Clinical Trial Experience
Because clinical trials are conducted under widely varying conditions, adverse reaction rates observed in the clinical trials of a drug cannot be directly compared to rates in the clinical trials of another drug and may not reflect the rates observed in practice.
The safety of VALSTAR was assessed in 230 patients with transitional cell carcinoma of the bladder, including 205 patients who received multiple weekly doses. One hundred seventy-nine of the 205 patients received the approved dose and schedule of 800 mg weekly for multiple weeks.
Approximately 84% of patients who received intravesical VALSTAR in clinical studies experienced local adverse reactions. The local adverse reactions associated with VALSTAR usually occur during or shortly after instillation and resolve within 1 to 7 days after the instillate is removed from the bladder. Seven out of 143 patients (5%) who were scheduled to receive six doses of VALSTAR failed to receive all of the planned doses because of the occurrence of local bladder symptoms.
TABLE 1 displays the frequency of the local adverse reactions at baseline and during treatment among 179 patients who received 800 mg doses of VALSTAR in a multiple-cycle treatment regimen.
TABLE 1 : Local Adverse Reactions Before and During Treatment with VALSTAR (N=179)
|Adverse Reaction||Before Treatment||During 6-week Course of Treatment|
|ANY LOCAL BLADDER SYMPTOM||45%||88%|
|Local Burning Symptoms -Procedure Related||0%||5%|
TABLE 2 displays the adverse reactions other than local bladder symptoms that occurred in 1% or more of the 230 patients who received at least one dose of VALSTAR in a clinical trial.
TABLE 2 : Systemic Adverse Reactions (> 1%) Following Intravesical Administration of VALSTAR (N=230)
|Body as a Whole|
|Hemic and Lymphatic|
|Metabolic and Nutritional|
|Skin and Appendages|
|Urinary Tract Infection||15%|
Adverse reactions other than local reactions that occurred in less than 1% of the patients who received VALSTAR intravesically in clinical trials are listed below.
Digestive System: Tenesmus
Metabolic and Nutritional: Nonprotein nitrogen increased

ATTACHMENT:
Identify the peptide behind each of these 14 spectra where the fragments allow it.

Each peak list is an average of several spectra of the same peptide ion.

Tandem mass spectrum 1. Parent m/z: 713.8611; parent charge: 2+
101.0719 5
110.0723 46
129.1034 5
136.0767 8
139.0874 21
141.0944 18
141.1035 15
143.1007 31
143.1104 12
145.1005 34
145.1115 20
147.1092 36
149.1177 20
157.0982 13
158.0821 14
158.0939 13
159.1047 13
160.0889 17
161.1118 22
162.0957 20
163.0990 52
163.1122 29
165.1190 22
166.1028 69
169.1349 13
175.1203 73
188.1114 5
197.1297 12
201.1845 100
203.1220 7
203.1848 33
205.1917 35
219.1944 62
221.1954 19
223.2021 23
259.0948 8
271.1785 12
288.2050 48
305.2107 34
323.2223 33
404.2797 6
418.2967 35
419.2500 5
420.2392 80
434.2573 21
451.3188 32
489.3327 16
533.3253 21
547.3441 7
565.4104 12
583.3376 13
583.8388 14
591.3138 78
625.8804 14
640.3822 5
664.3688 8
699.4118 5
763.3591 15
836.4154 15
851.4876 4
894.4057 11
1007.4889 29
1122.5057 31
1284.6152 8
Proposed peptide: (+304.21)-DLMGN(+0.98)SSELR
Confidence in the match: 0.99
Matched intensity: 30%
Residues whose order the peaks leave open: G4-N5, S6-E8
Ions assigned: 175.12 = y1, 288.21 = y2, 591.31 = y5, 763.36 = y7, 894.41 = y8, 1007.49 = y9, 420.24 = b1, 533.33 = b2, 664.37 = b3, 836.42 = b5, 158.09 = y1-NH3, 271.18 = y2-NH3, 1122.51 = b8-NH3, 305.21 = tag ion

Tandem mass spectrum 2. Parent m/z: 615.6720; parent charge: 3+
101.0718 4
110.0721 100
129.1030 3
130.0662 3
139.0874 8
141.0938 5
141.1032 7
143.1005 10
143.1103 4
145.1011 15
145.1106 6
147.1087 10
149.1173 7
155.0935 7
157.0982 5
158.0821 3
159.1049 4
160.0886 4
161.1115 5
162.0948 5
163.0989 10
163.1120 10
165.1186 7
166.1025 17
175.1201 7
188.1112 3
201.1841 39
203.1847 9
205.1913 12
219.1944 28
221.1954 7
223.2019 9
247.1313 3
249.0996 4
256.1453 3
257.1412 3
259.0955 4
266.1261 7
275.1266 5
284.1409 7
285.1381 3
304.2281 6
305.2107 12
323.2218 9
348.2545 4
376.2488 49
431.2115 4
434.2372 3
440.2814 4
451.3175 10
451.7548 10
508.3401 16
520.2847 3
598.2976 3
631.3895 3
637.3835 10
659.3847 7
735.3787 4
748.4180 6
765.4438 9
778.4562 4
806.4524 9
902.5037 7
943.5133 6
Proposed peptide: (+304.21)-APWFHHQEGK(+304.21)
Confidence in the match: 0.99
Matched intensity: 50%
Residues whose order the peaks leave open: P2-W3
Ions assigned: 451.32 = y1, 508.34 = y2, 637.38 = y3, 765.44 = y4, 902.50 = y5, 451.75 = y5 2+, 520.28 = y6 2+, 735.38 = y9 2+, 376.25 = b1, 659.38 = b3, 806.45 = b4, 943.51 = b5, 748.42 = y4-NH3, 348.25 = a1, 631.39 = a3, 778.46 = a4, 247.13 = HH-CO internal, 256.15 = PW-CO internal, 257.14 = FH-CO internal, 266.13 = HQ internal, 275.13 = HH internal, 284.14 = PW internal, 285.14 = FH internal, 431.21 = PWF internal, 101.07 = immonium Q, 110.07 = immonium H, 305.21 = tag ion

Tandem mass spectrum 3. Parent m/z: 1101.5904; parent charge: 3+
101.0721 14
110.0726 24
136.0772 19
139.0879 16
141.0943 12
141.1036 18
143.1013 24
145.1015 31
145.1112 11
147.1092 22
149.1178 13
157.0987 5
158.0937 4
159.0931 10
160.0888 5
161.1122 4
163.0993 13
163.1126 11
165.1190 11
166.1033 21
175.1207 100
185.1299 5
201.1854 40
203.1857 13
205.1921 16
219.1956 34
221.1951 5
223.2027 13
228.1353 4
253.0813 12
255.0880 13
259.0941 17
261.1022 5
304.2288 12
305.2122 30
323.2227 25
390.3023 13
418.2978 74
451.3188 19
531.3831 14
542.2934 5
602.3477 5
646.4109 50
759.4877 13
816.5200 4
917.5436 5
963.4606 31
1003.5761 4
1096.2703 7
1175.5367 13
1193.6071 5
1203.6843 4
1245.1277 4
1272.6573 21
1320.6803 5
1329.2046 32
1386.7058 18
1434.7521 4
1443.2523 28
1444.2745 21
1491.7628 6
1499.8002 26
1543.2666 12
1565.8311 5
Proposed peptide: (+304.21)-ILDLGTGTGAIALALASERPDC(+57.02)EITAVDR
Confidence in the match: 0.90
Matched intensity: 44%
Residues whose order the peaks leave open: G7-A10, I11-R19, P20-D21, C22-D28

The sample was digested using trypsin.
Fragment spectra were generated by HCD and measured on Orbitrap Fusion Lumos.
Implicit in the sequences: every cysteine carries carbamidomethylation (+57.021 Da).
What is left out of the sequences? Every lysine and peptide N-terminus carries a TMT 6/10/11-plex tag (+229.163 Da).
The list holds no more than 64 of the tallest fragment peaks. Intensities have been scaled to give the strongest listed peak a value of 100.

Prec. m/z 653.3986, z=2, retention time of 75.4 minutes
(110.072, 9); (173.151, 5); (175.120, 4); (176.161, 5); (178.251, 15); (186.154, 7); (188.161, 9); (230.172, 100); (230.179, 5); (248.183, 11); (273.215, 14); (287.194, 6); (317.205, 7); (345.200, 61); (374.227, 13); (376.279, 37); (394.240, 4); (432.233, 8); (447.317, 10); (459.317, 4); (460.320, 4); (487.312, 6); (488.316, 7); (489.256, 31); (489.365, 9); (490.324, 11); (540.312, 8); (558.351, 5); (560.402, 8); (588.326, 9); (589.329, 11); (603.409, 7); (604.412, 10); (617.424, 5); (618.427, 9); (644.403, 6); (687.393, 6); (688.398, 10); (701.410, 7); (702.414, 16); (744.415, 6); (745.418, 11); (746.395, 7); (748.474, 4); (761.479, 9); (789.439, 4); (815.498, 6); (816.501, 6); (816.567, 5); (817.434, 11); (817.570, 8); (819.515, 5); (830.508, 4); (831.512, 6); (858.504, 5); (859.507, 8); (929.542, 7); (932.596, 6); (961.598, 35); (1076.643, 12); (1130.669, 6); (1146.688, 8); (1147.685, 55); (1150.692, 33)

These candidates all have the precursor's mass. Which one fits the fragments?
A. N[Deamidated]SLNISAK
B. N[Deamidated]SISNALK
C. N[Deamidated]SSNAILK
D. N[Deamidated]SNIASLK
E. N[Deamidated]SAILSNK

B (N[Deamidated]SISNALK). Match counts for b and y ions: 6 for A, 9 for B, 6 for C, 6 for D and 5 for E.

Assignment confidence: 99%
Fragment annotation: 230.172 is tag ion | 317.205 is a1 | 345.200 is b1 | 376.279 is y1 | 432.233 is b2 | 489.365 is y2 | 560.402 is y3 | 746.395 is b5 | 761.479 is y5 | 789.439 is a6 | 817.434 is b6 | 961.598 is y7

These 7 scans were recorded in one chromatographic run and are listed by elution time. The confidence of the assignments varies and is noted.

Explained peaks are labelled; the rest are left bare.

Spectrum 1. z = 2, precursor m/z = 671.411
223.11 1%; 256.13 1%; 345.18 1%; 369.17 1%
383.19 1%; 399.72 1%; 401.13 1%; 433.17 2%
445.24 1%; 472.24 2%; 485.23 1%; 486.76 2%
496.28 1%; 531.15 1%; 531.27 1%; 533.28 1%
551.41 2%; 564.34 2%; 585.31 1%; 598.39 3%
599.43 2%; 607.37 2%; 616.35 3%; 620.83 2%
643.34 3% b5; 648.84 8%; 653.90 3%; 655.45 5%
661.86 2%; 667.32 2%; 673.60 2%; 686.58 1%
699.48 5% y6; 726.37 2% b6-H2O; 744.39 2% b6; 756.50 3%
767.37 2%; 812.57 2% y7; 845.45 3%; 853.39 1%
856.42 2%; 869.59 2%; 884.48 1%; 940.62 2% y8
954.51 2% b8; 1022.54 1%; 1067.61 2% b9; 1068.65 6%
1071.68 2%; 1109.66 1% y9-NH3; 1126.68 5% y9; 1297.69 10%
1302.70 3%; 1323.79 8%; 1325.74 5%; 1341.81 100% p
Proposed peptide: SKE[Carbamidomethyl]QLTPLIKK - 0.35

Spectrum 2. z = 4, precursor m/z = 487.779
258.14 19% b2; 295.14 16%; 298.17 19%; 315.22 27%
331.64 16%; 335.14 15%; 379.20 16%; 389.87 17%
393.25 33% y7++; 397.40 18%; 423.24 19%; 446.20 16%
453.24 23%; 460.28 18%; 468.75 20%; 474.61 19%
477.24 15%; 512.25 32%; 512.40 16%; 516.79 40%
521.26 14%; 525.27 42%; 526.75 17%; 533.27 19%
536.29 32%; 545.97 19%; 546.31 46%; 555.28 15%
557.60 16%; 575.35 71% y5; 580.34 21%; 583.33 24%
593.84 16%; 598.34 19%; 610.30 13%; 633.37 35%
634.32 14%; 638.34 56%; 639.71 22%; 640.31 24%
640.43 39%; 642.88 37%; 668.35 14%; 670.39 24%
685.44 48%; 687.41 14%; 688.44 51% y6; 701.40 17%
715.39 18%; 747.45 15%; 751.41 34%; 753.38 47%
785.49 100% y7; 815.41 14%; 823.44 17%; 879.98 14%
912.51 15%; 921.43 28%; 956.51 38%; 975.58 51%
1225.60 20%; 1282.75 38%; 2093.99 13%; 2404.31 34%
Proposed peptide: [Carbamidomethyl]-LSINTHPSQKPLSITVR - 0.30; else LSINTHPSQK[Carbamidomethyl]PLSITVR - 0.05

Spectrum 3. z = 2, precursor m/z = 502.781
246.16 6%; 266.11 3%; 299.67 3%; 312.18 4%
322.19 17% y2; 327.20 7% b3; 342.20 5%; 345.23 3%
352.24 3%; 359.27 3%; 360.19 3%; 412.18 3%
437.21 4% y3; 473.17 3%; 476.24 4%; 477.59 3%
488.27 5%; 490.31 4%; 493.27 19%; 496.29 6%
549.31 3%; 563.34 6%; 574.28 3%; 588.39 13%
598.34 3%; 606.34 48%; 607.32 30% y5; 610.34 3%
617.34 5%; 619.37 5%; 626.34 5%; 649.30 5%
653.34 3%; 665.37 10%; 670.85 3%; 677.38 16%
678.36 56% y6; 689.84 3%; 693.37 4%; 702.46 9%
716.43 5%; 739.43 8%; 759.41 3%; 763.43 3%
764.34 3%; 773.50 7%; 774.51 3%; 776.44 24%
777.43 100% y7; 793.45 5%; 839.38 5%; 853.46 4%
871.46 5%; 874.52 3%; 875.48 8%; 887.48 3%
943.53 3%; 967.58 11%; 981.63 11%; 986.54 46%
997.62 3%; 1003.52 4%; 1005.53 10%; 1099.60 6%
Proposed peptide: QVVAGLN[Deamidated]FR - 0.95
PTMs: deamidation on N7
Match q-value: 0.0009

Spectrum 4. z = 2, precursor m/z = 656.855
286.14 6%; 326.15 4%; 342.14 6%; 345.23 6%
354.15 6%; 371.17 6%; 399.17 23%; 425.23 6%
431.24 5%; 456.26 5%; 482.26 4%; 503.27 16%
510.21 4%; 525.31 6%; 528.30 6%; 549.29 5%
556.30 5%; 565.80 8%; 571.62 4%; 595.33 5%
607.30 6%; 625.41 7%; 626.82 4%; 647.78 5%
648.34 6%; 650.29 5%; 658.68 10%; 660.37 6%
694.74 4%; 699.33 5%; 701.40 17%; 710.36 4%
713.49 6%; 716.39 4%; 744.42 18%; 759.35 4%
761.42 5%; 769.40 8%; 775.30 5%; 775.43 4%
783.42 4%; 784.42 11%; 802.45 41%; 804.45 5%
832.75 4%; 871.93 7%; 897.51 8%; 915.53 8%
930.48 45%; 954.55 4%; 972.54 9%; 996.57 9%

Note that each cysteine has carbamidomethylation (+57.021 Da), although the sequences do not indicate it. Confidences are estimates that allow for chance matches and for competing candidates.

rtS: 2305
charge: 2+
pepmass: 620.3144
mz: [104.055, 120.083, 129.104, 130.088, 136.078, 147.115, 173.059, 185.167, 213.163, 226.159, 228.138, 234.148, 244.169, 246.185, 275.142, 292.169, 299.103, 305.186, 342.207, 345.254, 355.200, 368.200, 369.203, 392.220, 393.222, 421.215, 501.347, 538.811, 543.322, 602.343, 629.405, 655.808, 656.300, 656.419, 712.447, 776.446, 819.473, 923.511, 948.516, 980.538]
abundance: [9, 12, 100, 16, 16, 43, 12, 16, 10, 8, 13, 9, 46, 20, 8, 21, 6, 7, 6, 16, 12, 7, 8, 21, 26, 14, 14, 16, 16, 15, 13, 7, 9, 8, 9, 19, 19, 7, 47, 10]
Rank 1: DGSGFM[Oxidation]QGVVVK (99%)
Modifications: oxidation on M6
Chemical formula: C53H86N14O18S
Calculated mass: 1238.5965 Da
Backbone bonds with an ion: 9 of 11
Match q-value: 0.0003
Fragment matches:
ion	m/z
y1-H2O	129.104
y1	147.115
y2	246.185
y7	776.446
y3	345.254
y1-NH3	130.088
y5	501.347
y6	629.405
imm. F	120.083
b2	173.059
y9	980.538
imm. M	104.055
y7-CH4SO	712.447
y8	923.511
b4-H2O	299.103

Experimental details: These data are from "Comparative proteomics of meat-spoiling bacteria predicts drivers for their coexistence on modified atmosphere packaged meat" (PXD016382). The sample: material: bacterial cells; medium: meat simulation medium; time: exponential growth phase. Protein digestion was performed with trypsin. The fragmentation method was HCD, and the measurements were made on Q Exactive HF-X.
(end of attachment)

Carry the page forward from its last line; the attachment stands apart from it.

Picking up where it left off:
Skin and Appendages: Pruritus
Special Senses: Taste loss
Urogenital System: Local skin irritation, poor urine flow, and urethritis
No drug interaction studies were conducted.
Included as part of the PRECAUTIONS section.
Risk Of Metastatic Bladder Cancer With Delayed Cystectomy
Inform patients that VALSTAR has been shown to induce complete response in only about 1 in 5 patients with BCGrefractory CIS, and that delaying cystectomy could lead to development of metastatic bladder cancer, which is lethal. The exact risk of developing metastatic bladder cancer from such a delay may be difficult to assess [see Clinical Studies] but increases the longer cystectomy is delayed in the presence of persisting CIS. If there is not a complete response of CIS to treatment after 3 months or if CIS recurs, reconsider cystectomy.
Risks In Patients With Perforated Bladder
Evaluate the bladder before the intravesical instillation of drug and do not administer VALSTAR to patients with a perforated bladder or to those in whom the integrity of the bladder mucosa has been compromised [see CONTRAINDICATIONS]. In case of bladder perforation, delay the administration of VALSTAR until bladder integrity has been restored. One patient with a perforated bladder who received 800 mg of VALSTAR intravesically developed severe leucopenia and neutropenia approximately two weeks after drug administration [see CLINICAL PHARMACOLOGY].
Risk In Patients Undergoing Transurethral Resection Of The Bladder (TURB)
To avoid systemic exposure to VALSTAR for the patients undergoing TURB, evaluate the status of the bladder before the intravesical instillation of drug. Delay administration at least two weeks after transurethral resection and/or fulguration.
Risk In Patients With Irritable Bladder Symptoms
Use VALSTAR with caution in patients with severe irritable bladder symptoms. Bladder spasm and spontaneous discharge of the intravesical instillate may occur; clamping of the urinary catheter is not advised.
Based on findings in animal studies and its mechanism of action, VALSTAR can cause fetal harm when administered to a pregnant woman [see CLINICAL PHARMACOLOGY]. In animal reproduction studies, intravenous administration of valrubicin to pregnant rats during the period of organogenesis at a dose about 0.2 times the recommended human intravesical dose caused embryo-fetal malformations and increased resorptions. Advise females who might become pregnant of the potential risk to a fetus.
Advise females of reproductive potential to use effective contraception during treatment with VALSTAR and for 6 months following the final dose [see Use In Specific Populations].
Carcinogenesis And Mutagenesis And Impairment Of Fertility
The carcinogenic potential of valrubicin has not been evaluated.
In vitro, valrubicin was mutagenic in the bacterial reverse mutation (Ames) assayand clastogenic in the chromosomal aberration assay in Chinese Hamster Ovary (CHO) cells.
Studies in animals evaluating the effects of valrubicin on male or female fertility have not been conducted. Based on effects on male reproductive organs in general toxicology studies in dogs with intravesical instillation, valrubicin may impair fertility in male patients. When instilled into the bladder of male dogs weekly for 6 weeks, valrubicin caused mild to moderate atrophy of the prostate with inflammation, diffuse decrease in acinar size, epithelial changes. It also caused testicular degeneration, marked germ cell depletion, spermatid giant cells and karyomegaly.